Young man who made transplant history was 'icon of hope', writes Charlie Keegan
PAUL Minchin, who became the first cystic fibrosis sufferer to undergo a double lung and heart transplant in Ireland, passed away peacefully at Dublin's Mater Hospital on May 12 at the age of 22.
Born with cystic fibrosis, Paul had to use an oxygen cylinder to assist his breathing up to the time he underwent surgery in July 2007.
Paul, from Coolnacuppogue, Bagenalstown, Co Carlow, underwent the four-hour procedure which made Irish medical history at the Mater. For the following three years, Paul was liberated from the ill health that had dogged him from birth.
During his short life, Paul made a huge impression on people. Fr Paddy Byrne, CC Bagenalstown, in a eulogy at Paul's funeral Mass, described Paul as "an icon of hope . . . a person who defined life not by its length, but by its quality" and whose extraordinary courage and warmth touched the lives of so many.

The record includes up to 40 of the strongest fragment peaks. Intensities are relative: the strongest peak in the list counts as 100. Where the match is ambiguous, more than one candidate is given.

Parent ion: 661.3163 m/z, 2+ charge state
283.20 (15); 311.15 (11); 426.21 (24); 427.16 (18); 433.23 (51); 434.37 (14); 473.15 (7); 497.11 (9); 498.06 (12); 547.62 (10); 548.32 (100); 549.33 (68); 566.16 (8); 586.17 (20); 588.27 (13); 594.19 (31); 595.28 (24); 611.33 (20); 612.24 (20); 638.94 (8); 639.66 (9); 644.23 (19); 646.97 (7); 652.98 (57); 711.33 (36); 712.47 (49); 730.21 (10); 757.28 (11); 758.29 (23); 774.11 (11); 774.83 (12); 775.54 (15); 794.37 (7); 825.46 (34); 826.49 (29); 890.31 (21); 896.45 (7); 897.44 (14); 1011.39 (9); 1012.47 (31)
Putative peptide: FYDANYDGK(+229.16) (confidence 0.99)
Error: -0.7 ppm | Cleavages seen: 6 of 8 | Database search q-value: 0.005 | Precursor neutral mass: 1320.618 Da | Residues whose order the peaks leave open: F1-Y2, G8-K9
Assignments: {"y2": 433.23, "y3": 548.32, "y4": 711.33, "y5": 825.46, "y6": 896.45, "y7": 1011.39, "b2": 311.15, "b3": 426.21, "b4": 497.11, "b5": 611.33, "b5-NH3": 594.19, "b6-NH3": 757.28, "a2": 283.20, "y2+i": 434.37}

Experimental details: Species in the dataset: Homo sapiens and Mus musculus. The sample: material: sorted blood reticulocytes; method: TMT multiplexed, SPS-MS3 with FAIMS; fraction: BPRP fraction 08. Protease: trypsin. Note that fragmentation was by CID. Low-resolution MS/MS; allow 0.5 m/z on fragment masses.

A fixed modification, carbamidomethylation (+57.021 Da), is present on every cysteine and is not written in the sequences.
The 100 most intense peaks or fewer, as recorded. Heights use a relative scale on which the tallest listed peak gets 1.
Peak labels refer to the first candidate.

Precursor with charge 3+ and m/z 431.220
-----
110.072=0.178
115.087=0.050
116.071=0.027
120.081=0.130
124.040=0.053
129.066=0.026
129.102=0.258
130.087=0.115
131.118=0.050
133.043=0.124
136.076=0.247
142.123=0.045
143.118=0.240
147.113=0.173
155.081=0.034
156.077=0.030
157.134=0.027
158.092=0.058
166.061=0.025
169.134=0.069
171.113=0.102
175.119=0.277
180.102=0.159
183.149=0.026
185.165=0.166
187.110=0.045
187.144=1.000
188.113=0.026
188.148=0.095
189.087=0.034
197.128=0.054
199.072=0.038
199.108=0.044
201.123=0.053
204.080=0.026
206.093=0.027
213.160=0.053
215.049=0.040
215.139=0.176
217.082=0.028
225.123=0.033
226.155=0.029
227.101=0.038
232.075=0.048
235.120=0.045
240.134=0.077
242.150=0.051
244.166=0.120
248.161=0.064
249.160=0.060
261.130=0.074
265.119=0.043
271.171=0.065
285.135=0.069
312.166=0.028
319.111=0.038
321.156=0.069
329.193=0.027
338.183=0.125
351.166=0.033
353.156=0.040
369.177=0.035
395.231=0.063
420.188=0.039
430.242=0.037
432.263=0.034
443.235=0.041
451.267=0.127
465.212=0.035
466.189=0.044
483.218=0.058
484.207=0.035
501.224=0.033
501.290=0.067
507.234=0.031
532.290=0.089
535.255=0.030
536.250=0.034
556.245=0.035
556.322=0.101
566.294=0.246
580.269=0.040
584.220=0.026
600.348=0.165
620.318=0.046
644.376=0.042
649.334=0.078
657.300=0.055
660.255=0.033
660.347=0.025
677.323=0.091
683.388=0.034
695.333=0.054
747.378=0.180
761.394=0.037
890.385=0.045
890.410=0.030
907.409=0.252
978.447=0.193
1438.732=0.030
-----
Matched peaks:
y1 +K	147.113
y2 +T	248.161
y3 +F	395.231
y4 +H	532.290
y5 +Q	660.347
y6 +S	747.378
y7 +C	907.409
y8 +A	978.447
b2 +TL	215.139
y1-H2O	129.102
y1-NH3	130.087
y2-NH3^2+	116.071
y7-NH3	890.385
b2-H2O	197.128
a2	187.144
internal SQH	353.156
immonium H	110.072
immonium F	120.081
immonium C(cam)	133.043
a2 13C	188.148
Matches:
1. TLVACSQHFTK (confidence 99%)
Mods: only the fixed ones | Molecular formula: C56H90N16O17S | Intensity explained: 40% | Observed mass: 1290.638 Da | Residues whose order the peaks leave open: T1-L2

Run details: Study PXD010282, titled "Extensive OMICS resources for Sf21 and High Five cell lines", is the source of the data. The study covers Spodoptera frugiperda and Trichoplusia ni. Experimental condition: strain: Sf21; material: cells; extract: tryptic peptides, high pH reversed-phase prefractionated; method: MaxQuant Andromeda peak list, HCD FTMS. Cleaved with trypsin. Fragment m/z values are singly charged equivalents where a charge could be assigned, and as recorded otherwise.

Uncomplaining throughout his long battle, Paul's level of recovery allowed him compete in the 2009 National Ploughing Championships in Athy. His godfather and neighbour, Michael O'Neill, said this was his proudest moment.
Fr Byrne emphasised the optimism Paul displayed. When he left hospital after surgery in the summer of 2007, Paul was given a massive welcome home by his local community. Within weeks, he attended his debs and, given his new lease of life, threw himself into working on the Minchins' family farm.
The youngest of a family of six, he was a past pupil of Ballinkillen National School and Borris Vocational School. Paul was public relations officer for the Co Carlow Ploughing Association and secretary of the Bagenalstown branch of the IFA.
Last year, Paul's body began to reject the lungs and for almost a year he was a patient at the Mater.
Paul is survived by his heartbroken parents Margaret and Peter, brothers Patrick, Sean, Peter and Martin, and sister Sinead.